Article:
• MACHT NATUR: an exhibition that asks questions

Bioeconomy can be found in many aspects of our lives nowadays. The exhibition MACHT NATUR at STATE Studio in Berlin focuses on the discomfort that many of us experience when faced with human intervention in nature. It is an interactive laboratory for visitors to get hands-on and experiment, but it's also designed to stimulate thought and discussion.

Raspberry flavour from bacteria, car tyres from dandelions, antibiotics from ladybirds, building materials from mushrooms: Bioeconomy now affects almost all aspects of our lives. In view of global challenges such as climate change, the extinction of species, and overpopulation and the associated shortage of resources and usable space, science is looking for new strategies and solutions for a sustainable economy. Above all, the goal is to avoid the use of fossil fuels in the future. Bioeconomy uses algae, bacteria, and other microorganisms to produce products and materials on an organic basis. The boundaries between humans, nature, and technology are blurring as our ideas, lifestyles, and demands change.

©Anne Freitag

Examples from research translated into real-world scenarios

The exhibition MACHT NATUR, which will be shown from 13 August to 12 September 2020 at STATE Studio on Berlin's Hauptstraße, invites visitors to find their own point of view on the innovations, potentials, and risks of bioeconomy. The starting point is the feeling of discomfort towards human intervention in nature. The title deliberately plays with ambiguity, because nature not only has power ("Macht") over us, it also “makes” ("macht"), i.e. produces and has a lasting effect. And humans also exercise power ("Macht") over nature.

In terms of content, the exhibition presents the results of nine workshops that took place in 2019 as part of a three-year research project at the Universität der Künste (UdK). For the project Farming the Uncanny Valley , locations both rural and urban were selected and staged to reveal contradictions between man's understanding and dealing with nature. Examples from current biotechnology research have been translated into various real-world scenarios. The idea here was to make a future shaped by the bioeconomy as something that people could experience and discuss today.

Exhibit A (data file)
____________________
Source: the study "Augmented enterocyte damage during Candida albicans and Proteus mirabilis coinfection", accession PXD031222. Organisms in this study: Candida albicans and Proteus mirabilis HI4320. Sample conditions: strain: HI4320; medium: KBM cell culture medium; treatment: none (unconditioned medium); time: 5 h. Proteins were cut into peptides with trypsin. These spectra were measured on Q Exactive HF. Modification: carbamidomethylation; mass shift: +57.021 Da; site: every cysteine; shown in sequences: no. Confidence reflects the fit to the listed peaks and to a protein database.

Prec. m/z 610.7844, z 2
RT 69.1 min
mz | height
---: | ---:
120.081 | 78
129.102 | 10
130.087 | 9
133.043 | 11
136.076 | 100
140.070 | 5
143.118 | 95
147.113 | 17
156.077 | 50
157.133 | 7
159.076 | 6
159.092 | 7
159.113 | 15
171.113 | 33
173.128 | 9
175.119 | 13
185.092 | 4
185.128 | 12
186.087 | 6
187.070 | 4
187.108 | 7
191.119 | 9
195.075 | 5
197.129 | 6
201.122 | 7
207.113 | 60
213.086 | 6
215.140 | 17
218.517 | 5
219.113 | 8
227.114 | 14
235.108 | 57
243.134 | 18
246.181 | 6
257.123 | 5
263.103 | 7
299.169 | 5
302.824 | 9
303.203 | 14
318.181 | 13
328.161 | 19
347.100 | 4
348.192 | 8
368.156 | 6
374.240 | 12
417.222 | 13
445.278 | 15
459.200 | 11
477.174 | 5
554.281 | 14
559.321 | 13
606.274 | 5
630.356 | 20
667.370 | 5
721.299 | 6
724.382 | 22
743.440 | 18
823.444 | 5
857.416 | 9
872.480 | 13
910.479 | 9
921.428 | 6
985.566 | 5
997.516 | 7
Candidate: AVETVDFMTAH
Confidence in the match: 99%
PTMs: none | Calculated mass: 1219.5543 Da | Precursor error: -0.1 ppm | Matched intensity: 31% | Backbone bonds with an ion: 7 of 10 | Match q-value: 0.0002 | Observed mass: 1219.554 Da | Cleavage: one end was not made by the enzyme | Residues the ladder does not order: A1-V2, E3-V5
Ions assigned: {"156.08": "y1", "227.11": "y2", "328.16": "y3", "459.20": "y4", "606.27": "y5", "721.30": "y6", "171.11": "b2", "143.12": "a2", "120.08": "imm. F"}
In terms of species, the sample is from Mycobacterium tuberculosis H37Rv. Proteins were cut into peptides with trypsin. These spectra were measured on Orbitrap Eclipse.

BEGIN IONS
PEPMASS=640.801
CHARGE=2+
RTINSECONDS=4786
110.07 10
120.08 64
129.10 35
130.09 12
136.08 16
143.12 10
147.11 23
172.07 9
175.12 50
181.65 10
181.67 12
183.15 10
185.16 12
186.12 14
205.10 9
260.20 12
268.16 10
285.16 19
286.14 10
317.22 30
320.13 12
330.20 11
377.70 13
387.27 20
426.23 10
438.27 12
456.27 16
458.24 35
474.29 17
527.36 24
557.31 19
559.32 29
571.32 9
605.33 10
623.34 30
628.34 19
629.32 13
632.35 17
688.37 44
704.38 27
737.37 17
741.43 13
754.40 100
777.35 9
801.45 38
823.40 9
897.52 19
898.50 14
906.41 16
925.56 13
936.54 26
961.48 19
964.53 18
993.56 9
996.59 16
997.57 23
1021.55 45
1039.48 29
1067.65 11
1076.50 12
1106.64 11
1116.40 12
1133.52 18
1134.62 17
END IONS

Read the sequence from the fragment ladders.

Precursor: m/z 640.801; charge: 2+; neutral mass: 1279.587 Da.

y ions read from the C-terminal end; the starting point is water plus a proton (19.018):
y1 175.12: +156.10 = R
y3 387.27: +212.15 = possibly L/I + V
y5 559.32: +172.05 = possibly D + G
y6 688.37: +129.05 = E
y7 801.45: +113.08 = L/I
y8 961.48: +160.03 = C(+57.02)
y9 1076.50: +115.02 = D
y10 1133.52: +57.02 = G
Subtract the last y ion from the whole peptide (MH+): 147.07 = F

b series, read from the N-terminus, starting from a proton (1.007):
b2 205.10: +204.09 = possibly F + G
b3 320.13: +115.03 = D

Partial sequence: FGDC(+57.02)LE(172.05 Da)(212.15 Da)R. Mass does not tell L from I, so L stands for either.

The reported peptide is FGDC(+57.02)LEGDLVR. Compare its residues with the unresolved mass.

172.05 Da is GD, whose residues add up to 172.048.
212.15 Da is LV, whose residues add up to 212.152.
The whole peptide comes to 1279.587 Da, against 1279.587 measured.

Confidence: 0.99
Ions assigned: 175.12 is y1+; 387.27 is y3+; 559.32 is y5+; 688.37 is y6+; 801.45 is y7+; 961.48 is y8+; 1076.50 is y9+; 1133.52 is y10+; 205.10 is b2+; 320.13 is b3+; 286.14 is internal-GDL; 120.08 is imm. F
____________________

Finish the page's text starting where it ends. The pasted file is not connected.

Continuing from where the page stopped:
An example of such a scenario: in a former factory building, so-called "industrial bumblebees" were used to pollinate plants in greenhouses. Participants in the workshop were led individually into the room and then asked to reflect on their emotions and thoughts. During the workshop, it was explained that the farmed bumblebees are usually killed after pollination so that they do not mix and mate with wild bumblebees.

©Stefan Schwabe

A journey of discovery through four thematic areas

Conceptually, the exhibition sees itself as a living laboratory that encourages people not only to participate, touch, and experiment, but also to think and discuss. Visitors move through almost 300 square metres of exhibitions on four topics: insects, plants, soil, and air. They move past hydroponic plants and greenhouses through mosquito nets and fog. Walk-in installations make the workshop locations even more tangible. With the help of short videos, everyday examples, and images of the future, visitors can playfully immerse themselves in different perspectives. 

"We invite visitors to share their thoughts on the statements and discussions of the participants in the workshops," says designer Jannis Hülsen, who, together with his partner Stefan Schwabe, has designed and implemented the exhibition as part of their research project. "Our aim is to use these results to exchange ideas with scientists and policymakers and to maintain this dialogue in the long term, also locally." Jannis Hülsen tells more about the exhibition in the 3rd LNDW podcast.

MACHT NATUR takes place in the context of the Science Year on Bioeconomy initiated by the Federal Ministry of Education and Research (BMBF) and Wissenschaft im Dialog (WiD). An interdisciplinary team from the fields of design, art, social and natural sciences realised the exhibition. "Farming the Uncanny Valley" is a project of the University of the Arts in cooperation with Fraunhofer Umsicht, STATE Studio, and YOU.SE. It is funded by the BMBF. (vdo)

Further Information


MACHT NATUR Exhibition

13 August to 12 September 2020

STATE Studio, Hauptstraße 3, 10827 Berlin

Opening times:
Tuesday to Friday 12 noon to 7 pm
Saturday/Sunday 1 pm to 5 pm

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